Over 2,500 renewable energy and green building practitioners bring their cutting edge thinking to Boston each March for the BuildingEnergy Conference & Tradeshow. Now in its 39th year, BuildingEnergy is the largest, longest running regional sustainable energy event in the country. BE14 conference sessions ranged from emerging trends in renewable energy to healthy alternatives to traditional building materials to deep energy retrofits of commercial and residential buildings. BE is the only conference that requires its case studies to present a full year of energy data. BE14 included over 60 sessions and 20 full- and half-day workshops. The Trade Show featured 110 exhibitors showcasing the latest sustainable technologies, products, and services, as well as two demonstration stages, where select exhibitors could demonstrate how their products are used most effectively.
Budget  $657,000.00
Category  Environment, General/Other Environmental & Sustainable Design
Population Served Adults College Aged (18-26 years) Other Named Groups
Program Short-Term Success 
  • More than 90 percent of respondents to our post conference survey report that the BE Conference met or exceeded their expectations, and that they would recommend it to a friend.

  • More than 50 percent of respondents to our post conference survey report that attending BE they have changed their practice and/or improved their green building techniques as a result of what they have learned at the BE Conference.

  • More than 50 percent of respondents to our post conference survey report having made at least one valuable business connection at the BE Conference.

  • More than 25 percent of respondents to our post conference survey report that attending the conference helped them generate new business in the field of sustainable energy.
Program Long-Term Success 

For practitioners having attended the BuildingEnergy Conference, 80% of survey respondents will report having actually deployed the techniques and/or incorporated the information learned in their practice.

20% of these respondents will be willing to report actual results from the buildings in which they deployed these techniques.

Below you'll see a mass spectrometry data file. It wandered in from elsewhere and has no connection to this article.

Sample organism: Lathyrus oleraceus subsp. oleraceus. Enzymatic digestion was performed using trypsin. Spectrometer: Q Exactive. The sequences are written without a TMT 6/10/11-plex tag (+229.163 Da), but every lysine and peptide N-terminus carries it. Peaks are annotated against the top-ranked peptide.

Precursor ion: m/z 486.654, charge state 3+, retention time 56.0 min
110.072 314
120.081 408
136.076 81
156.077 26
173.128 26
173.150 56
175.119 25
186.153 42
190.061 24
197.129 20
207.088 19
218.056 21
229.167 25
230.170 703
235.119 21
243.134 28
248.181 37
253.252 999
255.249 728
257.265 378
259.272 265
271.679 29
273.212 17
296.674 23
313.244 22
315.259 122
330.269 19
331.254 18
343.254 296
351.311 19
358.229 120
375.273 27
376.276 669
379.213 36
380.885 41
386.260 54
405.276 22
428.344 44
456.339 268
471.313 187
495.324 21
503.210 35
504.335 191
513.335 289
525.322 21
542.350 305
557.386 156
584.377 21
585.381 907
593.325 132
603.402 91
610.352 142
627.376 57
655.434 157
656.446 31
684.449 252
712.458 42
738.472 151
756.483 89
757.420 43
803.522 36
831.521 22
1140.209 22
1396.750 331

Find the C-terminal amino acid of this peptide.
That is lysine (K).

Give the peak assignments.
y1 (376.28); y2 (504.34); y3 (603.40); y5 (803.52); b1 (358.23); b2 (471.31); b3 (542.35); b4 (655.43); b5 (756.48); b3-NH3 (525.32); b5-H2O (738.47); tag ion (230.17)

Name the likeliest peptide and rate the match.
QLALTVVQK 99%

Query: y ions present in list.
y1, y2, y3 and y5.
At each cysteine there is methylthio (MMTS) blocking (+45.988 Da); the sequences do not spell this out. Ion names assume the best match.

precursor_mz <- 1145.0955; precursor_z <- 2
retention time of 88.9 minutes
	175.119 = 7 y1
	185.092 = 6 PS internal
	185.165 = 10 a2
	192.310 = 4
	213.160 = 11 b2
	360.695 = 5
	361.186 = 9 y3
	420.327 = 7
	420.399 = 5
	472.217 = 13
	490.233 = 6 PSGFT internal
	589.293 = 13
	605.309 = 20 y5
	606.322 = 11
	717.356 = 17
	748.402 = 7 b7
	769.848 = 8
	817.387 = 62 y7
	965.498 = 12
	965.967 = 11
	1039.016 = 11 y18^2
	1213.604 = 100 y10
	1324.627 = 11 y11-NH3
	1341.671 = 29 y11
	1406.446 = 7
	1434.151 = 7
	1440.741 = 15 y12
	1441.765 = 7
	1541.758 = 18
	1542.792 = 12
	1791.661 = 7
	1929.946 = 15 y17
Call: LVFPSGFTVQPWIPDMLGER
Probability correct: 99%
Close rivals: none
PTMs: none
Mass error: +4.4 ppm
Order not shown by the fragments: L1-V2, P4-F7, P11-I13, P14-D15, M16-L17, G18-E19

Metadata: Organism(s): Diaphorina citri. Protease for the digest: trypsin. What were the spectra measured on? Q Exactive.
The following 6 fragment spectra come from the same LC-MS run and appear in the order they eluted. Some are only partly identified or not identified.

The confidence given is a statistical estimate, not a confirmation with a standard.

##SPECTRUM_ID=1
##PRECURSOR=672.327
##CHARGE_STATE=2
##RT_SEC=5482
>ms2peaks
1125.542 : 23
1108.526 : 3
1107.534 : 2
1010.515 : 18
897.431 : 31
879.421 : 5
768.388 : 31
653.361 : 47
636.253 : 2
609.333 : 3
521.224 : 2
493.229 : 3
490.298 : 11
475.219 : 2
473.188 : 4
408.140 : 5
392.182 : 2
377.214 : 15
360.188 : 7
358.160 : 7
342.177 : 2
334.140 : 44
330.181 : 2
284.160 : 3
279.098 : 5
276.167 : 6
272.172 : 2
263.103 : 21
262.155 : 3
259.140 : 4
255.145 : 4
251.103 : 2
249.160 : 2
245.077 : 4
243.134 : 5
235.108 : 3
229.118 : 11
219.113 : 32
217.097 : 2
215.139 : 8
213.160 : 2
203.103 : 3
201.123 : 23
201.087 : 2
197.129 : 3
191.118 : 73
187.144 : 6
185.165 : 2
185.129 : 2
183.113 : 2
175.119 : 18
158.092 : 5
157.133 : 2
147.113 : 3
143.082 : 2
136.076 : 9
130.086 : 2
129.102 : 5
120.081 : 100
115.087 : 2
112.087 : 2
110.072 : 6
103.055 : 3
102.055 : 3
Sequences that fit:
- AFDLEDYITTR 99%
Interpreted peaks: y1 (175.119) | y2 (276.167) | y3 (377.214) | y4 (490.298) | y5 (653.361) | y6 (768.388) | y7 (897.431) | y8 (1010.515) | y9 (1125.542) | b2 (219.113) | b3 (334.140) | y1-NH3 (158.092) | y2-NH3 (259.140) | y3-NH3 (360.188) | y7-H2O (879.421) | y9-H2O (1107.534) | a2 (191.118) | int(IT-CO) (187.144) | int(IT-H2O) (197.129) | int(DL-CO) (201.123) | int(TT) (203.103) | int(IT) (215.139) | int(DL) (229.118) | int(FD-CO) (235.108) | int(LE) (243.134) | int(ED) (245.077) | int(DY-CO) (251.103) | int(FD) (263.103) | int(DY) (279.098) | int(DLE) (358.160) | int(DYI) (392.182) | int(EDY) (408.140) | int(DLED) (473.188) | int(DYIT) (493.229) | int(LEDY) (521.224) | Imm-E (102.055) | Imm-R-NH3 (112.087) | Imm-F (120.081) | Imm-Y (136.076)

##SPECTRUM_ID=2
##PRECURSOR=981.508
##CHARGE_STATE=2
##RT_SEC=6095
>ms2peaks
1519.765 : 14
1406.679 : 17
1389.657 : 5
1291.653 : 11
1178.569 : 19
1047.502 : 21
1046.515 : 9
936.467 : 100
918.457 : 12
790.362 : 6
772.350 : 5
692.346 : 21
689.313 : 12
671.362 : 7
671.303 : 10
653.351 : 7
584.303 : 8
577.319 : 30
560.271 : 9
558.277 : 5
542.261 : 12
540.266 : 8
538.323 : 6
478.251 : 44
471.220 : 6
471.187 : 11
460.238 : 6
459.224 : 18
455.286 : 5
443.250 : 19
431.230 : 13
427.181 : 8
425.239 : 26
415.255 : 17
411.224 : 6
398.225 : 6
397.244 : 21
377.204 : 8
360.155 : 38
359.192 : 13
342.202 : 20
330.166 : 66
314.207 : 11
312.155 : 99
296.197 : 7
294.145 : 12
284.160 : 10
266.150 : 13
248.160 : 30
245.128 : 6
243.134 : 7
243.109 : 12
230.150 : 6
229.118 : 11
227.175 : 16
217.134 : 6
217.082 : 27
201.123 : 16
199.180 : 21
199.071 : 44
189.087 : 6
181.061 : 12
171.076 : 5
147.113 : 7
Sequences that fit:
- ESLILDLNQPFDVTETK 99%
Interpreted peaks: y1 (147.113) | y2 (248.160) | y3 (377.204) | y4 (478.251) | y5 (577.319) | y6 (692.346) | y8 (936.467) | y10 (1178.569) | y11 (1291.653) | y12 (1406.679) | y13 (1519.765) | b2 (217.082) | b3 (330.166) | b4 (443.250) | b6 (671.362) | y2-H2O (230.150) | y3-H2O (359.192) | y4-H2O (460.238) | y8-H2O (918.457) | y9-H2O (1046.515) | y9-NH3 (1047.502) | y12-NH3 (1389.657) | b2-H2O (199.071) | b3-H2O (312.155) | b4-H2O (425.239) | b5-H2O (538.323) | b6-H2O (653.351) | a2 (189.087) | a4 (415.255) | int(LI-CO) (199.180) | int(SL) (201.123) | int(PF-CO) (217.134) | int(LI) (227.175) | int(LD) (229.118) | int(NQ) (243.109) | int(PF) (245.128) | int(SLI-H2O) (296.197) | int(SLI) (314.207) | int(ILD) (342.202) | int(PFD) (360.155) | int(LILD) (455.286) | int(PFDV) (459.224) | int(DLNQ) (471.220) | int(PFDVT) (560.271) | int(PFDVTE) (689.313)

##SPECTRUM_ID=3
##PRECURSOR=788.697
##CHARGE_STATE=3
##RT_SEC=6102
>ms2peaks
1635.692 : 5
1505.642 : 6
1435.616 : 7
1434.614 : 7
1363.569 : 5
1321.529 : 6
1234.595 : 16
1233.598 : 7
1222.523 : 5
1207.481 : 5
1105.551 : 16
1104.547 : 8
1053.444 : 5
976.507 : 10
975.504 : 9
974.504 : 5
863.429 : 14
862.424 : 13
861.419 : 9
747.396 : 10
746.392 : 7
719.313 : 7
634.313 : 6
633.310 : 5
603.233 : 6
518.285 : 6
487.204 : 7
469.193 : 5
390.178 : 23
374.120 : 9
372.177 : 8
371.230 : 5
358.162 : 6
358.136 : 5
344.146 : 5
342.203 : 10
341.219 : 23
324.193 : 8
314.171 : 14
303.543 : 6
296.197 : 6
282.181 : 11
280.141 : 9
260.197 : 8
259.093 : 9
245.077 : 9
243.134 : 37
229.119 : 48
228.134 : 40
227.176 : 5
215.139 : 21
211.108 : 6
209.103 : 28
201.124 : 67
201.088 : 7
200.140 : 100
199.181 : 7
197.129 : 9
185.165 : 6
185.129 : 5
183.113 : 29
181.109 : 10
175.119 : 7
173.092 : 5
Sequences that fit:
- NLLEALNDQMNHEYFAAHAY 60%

Program Success Monitored By  We use a variety of tools, including post conference surveys of attendees, exhibitors, presenters, and sponsors, and interviews with conference attendees.
Examples of Program Success  In 2013, 3,000 people from 32 states and 8 countries attended NESEA’s annual BE Conference, almost double 2012 attendance. In our 2013 post-conference survey we asked, “Did the conference fulfill your main reason for attending?” 96% of respondents said the conference fulfilled their main reason for attending. 100% of respondents said that they would recommend the conference to others. Respondents were also asked to tell us how they felt this conference would change their practice. One attendee responded, “It will encourage me to be more thoughtful about my decision-making; and encourage creative problem-solving and evaluation rather than going with the norm.”  Reasons that attendees liked the conference and would return next year included: great networking opportunities, in depth and strong discussions about green building, educational opportunities and continuing education credits offerings, and the quantity, quality, and diversity of information presented.

BuildingEnergy Masters Series

Inspired by content presented at the BuildingEnergy Conference, the BE Masters Series (BEMS) is a year-round, web-based professional development curriculum for practitioners in the renewable-energy and high-performance building industries. Participants earn continuing education credit. Each 4-10 week course explores in-depth a single topic or set of ideas. For anyone new to NESEA, a BEMS course will also serve as an introduction to our community, with its many possibilities for connecting with potential business associates and/or mentors. Besides offering the typical assignments and recommended reading, courses are structured to allow as much interaction as possible. That means a mix of both online and in-person lectures when possible, scheduled instructor “office hours,” and easy-to-use discussion forums. The BEMS currently has three course offerings: Zero Net Energy Homes; Passive House Design; and Business of Design Build.
Budget  $34,000.00
Category  Education, General/Other Distance Education
Population Served Adults College Aged (18-26 years) Other Named Groups
Program Short-Term Success 

For the Zero Net Energy Homes course, at least 60 percent of students will complete the capstone project, which involves designing their own zero net energy home.

More than 90 percent of students report that the BEMS course met or exceeded their expectations, and that they would recommend it to a friend.